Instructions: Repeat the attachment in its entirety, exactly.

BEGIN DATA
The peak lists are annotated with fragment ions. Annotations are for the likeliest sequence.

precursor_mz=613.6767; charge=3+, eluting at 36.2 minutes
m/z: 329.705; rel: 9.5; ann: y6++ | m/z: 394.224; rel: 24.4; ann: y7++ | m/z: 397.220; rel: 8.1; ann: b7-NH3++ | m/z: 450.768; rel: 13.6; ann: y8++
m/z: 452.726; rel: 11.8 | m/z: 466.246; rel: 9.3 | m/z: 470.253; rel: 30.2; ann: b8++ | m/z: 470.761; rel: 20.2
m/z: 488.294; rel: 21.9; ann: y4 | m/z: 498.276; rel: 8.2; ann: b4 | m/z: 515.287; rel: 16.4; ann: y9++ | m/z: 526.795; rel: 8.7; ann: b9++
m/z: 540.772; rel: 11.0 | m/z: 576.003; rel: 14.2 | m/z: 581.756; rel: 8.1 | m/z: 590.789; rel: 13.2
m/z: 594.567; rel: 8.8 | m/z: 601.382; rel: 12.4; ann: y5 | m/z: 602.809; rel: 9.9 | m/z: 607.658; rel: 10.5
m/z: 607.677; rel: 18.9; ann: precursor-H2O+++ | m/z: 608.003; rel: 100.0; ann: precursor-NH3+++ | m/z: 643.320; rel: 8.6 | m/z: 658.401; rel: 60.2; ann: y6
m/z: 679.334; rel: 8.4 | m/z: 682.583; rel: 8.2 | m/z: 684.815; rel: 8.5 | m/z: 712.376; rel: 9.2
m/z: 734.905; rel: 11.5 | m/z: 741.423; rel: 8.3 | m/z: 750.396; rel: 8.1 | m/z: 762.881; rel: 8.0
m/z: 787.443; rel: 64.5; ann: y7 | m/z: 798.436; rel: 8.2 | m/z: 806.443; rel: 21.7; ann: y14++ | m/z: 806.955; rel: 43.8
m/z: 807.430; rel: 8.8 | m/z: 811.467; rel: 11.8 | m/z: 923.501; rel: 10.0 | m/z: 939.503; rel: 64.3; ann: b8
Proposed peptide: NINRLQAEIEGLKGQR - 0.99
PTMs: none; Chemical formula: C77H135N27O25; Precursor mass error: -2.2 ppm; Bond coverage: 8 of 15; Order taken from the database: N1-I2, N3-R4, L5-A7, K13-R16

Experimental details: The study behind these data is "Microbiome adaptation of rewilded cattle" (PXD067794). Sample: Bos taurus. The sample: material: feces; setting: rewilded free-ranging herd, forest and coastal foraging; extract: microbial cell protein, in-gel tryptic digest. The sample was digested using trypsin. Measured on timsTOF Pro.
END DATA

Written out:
The peak lists are annotated with fragment ions. Annotations are for the likeliest sequence.

precursor_mz=613.6767; charge=3+, eluting at 36.2 minutes
m/z: 329.705; rel: 9.5; ann: y6++ | m/z: 394.224; rel: 24.4; ann: y7++ | m/z: 397.220; rel: 8.1; ann: b7-NH3++ | m/z: 450.768; rel: 13.6; ann: y8++
m/z: 452.726; rel: 11.8 | m/z: 466.246; rel: 9.3 | m/z: 470.253; rel: 30.2; ann: b8++ | m/z: 470.761; rel: 20.2
m/z: 488.294; rel: 21.9; ann: y4 | m/z: 498.276; rel: 8.2; ann: b4 | m/z: 515.287; rel: 16.4; ann: y9++ | m/z: 526.795; rel: 8.7; ann: b9++
m/z: 540.772; rel: 11.0 | m/z: 576.003; rel: 14.2 | m/z: 581.756; rel: 8.1 | m/z: 590.789; rel: 13.2
m/z: 594.567; rel: 8.8 | m/z: 601.382; rel: 12.4; ann: y5 | m/z: 602.809; rel: 9.9 | m/z: 607.658; rel: 10.5
m/z: 607.677; rel: 18.9; ann: precursor-H2O+++ | m/z: 608.003; rel: 100.0; ann: precursor-NH3+++ | m/z: 643.320; rel: 8.6 | m/z: 658.401; rel: 60.2; ann: y6
m/z: 679.334; rel: 8.4 | m/z: 682.583; rel: 8.2 | m/z: 684.815; rel: 8.5 | m/z: 712.376; rel: 9.2
m/z: 734.905; rel: 11.5 | m/z: 741.423; rel: 8.3 | m/z: 750.396; rel: 8.1 | m/z: 762.881; rel: 8.0
m/z: 787.443; rel: 64.5; ann: y7 | m/z: 798.436; rel: 8.2 | m/z: 806.443; rel: 21.7; ann: y14++ | m/z: 806.955; rel: 43.8
m/z: 807.430; rel: 8.8 | m/z: 811.467; rel: 11.8 | m/z: 923.501; rel: 10.0 | m/z: 939.503; rel: 64.3; ann: b8
Proposed peptide: NINRLQAEIEGLKGQR - 0.99
PTMs: none; Chemical formula: C77H135N27O25; Precursor mass error: -2.2 ppm; Bond coverage: 8 of 15; Order taken from the database: N1-I2, N3-R4, L5-A7, K13-R16

Experimental details: The study behind these data is "Microbiome adaptation of rewilded cattle" (PXD067794). Sample: Bos taurus. The sample: material: feces; setting: rewilded free-ranging herd, forest and coastal foraging; extract: microbial cell protein, in-gel tryptic digest. The sample was digested using trypsin. Measured on timsTOF Pro.